Antakya has a population of 213.581 inhabitants and is located at the banks of the river Orontes in the province of Hatay, surrounded on three sides by mountains which are a source for green marble. Today the river Orontes divides the town in the old and the new part. Antakya is a lively business and shopping centre with a cultural mixture of its own. The labyrinthine old part of the town is very oriental and one of the most scenic old town centres in Turkey while the rest of the city is modern and international. Since Antakya is a bit off the beaten track for western tourists you might not find English spoken service everywhere but people in Antakya are very friendly and helpful. Despite having modern shopping malls and hotels you need to remember to dress accordingly – i.e. no miniskirts and tops should have at least short sleeves. Due to political instability in neighbouring countries please make sure that there is no travel warning issued. Check with the Department of Foreign Affairs.
History of Antakya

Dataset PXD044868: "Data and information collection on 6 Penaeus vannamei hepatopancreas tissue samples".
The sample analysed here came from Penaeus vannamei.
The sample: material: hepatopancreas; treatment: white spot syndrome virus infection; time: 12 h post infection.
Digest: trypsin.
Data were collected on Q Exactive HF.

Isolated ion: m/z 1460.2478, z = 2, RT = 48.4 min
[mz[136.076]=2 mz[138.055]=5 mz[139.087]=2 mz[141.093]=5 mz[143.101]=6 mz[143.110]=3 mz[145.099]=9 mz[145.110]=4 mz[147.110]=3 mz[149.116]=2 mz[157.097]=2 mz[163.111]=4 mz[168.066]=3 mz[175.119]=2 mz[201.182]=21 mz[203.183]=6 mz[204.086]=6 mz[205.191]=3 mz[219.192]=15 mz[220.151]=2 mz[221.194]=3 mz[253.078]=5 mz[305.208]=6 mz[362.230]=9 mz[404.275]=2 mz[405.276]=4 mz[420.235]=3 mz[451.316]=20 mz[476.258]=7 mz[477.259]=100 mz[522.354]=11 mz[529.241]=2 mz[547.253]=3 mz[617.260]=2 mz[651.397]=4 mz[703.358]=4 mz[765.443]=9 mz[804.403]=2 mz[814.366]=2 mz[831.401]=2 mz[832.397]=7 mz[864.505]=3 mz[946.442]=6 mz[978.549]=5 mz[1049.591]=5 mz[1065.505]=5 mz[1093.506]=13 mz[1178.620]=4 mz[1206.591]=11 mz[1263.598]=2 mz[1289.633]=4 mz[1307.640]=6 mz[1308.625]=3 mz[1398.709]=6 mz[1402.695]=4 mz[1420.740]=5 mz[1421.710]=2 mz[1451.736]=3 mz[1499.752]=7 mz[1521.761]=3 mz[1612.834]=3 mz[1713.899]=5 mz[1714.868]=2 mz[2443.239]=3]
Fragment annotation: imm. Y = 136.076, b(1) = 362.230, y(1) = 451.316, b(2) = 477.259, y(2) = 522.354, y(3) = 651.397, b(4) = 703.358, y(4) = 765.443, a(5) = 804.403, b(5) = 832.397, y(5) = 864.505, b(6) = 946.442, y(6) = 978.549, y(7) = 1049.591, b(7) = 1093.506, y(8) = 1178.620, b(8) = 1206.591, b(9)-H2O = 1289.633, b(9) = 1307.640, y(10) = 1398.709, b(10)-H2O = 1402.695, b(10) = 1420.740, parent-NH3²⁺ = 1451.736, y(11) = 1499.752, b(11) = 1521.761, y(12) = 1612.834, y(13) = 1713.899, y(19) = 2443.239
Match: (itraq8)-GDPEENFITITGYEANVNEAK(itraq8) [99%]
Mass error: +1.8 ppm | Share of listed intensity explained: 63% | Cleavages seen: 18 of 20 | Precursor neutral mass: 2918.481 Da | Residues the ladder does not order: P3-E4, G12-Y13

Founded in 300 BC, about everybody left a footnote for history here. It was one of the largest cities in the Roman Empire and Byzantium; it played a key role in the early years of Christian and Orthodox Church and the rise of Islam. During the first crusade the town was conquered and nearly destroyed – it never recovered. Several earthquakes and the out break of cholera diminished the population severely. Only when the railway was built it resumed some of its former glory. The old town of Antioch (as it was called in former times) was one of the most famous and important cities of ancient history and the orient, with a history that gave everything but took it all away. Being occupied since the 6th millennium BC it had been a focal point for many conquerors, crusaders and emperors. Being destroyed and rebuild many times had it been exposed to raids and lethal epidemics in ancient times which adds to the ups and downs not only in number of buildings but as well in the number of inhabitants.